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Background: I have a small routine that mimics fgets(character, 2, fp) except it takes a character from a string instead of a stream. newBuff is dynamically allocated string passed as a parameter and character is declared as char character[2].

Routine:

character[0] = newBuff[0];

character[1] = '\0';

strcpy(newBuff, newBuff+1);

The strcpy replicates the loss of information as each character is read from it.

Problem: Valgrind does warns me about this activity, "Source and destination overlap in strcpy(0x419b818, 0x419b819)".

Should I worry about this warning?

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6 Answers 6

up vote 8 down vote accepted

Probably the standard does not specify what happens when these buffers overlap. So yes, valgrind is right to complain about this.

In practical terms you will most likely find that your strcpy copies in order from left-to-right (eg. while (*dst++ = *src++);) and that it's not an issue. But it it still incorrect and may have issues when running with other C libraries.

One standards-correct way to write this would be:

memmove(newBuff, newBuff+1, strlen(newBuff));

Because memmove is defined to handle overlap. (Although here you would end up traversing the string twice, once to check the length and once to copy. I also took a shortcut, since strlen(newBuff) should equal strlen(newBuff+1)+1, which is what I originally wrote.)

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Even if the ordering is left-to-right, there could be issues due to unrolling/reordering and larger-than-byte units of copying. I would consider this usage of strcpy highly unsafe and likely to break even between different versions of the same library, or even different builds with different compilers. –  R.. Jan 28 '11 at 1:03
    
@R.. I agree, especially with the point about larger-than-byte units. Just to be clear, I agree that the code is incorrect and should be changed. –  asveikau Jan 28 '11 at 1:13

Yes, and you should also worry that your function has pathologically bad performance (O(n^2) for a task that should be O(n)). Moving the entire contents of the string back by a character every time you read a character is a huge waste of time. Instead you should just keep a pointer to the current position and increment that pointer.

Situations where you find yourself needing memmove or the equivalent (copying between buffers that overlap) almost always indicate a design flaw. Often it's not just a flaw in the implementation but in the interface.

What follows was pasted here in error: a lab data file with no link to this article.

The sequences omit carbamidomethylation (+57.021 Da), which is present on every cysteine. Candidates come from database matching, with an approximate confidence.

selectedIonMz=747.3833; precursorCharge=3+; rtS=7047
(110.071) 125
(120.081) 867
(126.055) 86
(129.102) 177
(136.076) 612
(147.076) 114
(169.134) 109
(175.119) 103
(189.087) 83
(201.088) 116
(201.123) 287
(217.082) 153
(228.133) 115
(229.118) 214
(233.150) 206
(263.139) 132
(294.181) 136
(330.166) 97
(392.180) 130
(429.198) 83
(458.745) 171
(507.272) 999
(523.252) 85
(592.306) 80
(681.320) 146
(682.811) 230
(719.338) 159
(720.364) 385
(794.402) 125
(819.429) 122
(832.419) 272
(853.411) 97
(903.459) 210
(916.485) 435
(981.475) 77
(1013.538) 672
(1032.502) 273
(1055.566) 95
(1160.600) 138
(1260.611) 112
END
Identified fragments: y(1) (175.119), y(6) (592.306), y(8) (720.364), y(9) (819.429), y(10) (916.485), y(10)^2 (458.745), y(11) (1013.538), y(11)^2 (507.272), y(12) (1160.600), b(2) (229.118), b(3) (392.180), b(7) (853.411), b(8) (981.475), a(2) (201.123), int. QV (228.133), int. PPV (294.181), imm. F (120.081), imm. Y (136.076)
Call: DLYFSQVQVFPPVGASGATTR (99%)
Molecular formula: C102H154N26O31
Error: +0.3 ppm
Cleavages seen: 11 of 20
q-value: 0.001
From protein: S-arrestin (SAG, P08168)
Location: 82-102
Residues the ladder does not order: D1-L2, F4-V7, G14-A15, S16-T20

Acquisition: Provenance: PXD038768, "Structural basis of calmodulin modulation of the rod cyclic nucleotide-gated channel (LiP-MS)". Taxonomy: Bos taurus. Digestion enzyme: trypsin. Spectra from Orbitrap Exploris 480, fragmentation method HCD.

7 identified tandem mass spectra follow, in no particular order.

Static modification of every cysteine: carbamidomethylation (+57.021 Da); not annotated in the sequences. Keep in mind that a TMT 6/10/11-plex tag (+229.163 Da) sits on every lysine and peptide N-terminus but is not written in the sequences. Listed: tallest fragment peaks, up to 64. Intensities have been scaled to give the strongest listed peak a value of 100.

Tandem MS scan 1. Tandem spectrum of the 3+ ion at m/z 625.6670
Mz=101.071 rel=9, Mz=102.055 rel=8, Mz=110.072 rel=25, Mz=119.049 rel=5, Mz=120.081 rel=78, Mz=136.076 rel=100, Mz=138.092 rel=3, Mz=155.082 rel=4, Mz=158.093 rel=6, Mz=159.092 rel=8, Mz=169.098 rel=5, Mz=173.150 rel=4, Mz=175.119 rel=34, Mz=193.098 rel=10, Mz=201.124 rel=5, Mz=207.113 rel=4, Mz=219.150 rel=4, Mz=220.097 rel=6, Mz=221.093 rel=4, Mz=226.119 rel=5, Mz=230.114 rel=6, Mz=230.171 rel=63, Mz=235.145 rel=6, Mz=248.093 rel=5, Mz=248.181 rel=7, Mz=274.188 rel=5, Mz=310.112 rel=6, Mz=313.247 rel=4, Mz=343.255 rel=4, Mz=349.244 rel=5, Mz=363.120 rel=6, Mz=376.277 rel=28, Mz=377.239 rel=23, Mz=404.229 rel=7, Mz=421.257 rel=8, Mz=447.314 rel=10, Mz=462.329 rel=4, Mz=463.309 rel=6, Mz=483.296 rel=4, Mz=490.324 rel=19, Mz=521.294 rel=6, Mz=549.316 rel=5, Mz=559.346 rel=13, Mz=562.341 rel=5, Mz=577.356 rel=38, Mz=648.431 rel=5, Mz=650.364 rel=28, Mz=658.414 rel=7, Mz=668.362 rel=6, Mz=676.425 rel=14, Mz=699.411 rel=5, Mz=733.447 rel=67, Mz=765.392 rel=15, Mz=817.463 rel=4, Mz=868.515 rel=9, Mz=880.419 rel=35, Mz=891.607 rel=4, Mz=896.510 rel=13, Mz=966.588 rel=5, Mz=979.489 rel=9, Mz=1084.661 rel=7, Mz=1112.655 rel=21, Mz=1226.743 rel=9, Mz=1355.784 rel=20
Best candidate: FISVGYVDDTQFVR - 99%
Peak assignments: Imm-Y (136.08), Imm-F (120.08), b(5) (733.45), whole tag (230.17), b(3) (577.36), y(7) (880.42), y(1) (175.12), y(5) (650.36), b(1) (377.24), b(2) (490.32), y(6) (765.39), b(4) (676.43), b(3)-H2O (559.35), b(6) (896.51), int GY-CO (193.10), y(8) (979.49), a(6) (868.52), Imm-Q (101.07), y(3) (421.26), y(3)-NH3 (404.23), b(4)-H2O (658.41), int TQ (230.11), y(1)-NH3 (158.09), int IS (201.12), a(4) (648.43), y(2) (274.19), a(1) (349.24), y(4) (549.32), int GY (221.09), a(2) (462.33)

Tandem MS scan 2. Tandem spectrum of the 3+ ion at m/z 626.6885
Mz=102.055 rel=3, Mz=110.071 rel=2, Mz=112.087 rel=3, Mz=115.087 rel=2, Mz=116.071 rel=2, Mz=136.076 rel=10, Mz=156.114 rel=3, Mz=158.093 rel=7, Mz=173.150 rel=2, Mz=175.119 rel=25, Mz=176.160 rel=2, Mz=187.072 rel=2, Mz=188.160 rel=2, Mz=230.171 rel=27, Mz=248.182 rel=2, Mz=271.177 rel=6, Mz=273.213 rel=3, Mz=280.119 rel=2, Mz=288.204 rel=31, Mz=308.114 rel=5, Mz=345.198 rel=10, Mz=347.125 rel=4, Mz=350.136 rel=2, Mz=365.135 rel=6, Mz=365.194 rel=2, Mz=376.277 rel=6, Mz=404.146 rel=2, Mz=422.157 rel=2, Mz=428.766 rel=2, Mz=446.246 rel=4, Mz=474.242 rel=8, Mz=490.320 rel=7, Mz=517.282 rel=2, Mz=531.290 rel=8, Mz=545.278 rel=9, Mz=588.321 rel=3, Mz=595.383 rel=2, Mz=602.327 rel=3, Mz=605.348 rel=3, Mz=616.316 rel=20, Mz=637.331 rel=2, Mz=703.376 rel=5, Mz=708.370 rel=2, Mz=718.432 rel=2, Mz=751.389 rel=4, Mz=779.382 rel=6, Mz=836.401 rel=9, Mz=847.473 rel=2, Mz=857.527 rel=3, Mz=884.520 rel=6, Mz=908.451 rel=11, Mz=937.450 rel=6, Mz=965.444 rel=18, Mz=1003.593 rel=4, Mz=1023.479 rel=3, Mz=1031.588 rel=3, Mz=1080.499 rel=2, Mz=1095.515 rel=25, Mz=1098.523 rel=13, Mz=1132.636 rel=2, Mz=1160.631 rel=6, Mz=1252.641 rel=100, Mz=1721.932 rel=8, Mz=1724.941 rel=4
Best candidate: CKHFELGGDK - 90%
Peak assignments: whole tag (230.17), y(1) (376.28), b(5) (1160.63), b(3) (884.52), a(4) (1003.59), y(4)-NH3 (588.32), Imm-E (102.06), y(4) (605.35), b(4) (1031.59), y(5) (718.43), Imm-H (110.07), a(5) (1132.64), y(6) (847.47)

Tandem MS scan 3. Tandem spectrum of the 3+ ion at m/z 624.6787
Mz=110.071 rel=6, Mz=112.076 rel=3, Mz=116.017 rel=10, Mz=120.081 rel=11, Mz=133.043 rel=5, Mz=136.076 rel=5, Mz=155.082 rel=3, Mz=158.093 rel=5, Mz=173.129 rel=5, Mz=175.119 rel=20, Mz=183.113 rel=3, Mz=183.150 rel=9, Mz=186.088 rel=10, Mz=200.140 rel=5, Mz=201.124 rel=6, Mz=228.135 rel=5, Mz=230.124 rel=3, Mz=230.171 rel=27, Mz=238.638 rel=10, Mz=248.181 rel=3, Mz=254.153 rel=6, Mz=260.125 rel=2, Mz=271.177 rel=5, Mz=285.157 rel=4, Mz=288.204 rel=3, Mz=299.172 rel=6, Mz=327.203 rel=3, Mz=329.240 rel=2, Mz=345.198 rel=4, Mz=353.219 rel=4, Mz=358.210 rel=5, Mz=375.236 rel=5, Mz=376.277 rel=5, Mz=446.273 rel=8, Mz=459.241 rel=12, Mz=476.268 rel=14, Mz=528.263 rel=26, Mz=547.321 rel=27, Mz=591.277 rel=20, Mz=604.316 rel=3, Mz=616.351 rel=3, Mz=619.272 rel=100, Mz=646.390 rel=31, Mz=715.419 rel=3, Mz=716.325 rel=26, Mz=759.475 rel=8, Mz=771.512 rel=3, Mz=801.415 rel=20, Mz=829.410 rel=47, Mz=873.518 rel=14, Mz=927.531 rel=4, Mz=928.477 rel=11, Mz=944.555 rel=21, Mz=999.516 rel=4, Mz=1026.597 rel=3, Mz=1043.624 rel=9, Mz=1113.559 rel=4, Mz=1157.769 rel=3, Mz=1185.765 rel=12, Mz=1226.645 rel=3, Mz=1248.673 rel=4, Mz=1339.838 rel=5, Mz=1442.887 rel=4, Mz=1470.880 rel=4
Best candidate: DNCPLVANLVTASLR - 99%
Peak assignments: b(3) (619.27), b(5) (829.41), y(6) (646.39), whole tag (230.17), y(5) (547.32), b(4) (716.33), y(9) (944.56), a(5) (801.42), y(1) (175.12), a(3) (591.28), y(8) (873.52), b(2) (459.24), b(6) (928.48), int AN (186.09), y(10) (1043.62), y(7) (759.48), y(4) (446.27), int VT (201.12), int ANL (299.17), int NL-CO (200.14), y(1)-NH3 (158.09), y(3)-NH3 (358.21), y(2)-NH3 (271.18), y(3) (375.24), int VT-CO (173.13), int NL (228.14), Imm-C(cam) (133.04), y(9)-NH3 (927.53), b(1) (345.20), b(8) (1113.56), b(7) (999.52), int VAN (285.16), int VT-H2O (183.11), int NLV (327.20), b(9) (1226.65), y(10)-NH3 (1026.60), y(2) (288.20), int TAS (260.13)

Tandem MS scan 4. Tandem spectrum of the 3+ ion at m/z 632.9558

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Yes -- the behavior of strcpy is only defined if the source and dest don't overlap. You might consider a combination of strlen and memmove instead.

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Yes, you should worry. The C standard states that the behavior of strcpy is undefined when the source and destination objects overlap. Undefined behavior means it may work sometimes, or it may fail, or it may appear to succeed but manifest failure elsewhere in the program.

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+1 for the link to nasal demons! –  R.. Jan 28 '11 at 0:57

The answer is yes: with certain compiler/library implementations, newest ones I guess, you'll end up with a bogus result. See How is strcpy implemented? for an example.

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The behavior of strcpy() is officially undefined if source and destination overlap.

From the manpage for memcpy comes a suggestion:

The memcpy() function copies n bytes from memory area s2 to memory area s1. If s1 and s2 overlap, behavior is undefined. Applications in which s1 and s2 might overlap should use memmove(3) instead.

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Regardless of how it's implemented, the behavior is undefined. This is stated explicitly in the standard. –  R.. Jan 28 '11 at 0:54
    
strcpy gives undefined behavior if the buffers overlap. memcpy does the same, but is otherwise irrelevant. –  Jerry Coffin Jan 28 '11 at 0:55
    
OK, my local man page for strcpy doesn't contain that warning, but the memcpy one does. –  mkb Jan 28 '11 at 0:55
1  
The only functions in the C standard that accept pointers to overlapping memory regions for reading and writing are memmove and wmemmove. For everything else (including snprintf!) the behavior is undefined. –  R.. Jan 28 '11 at 1:00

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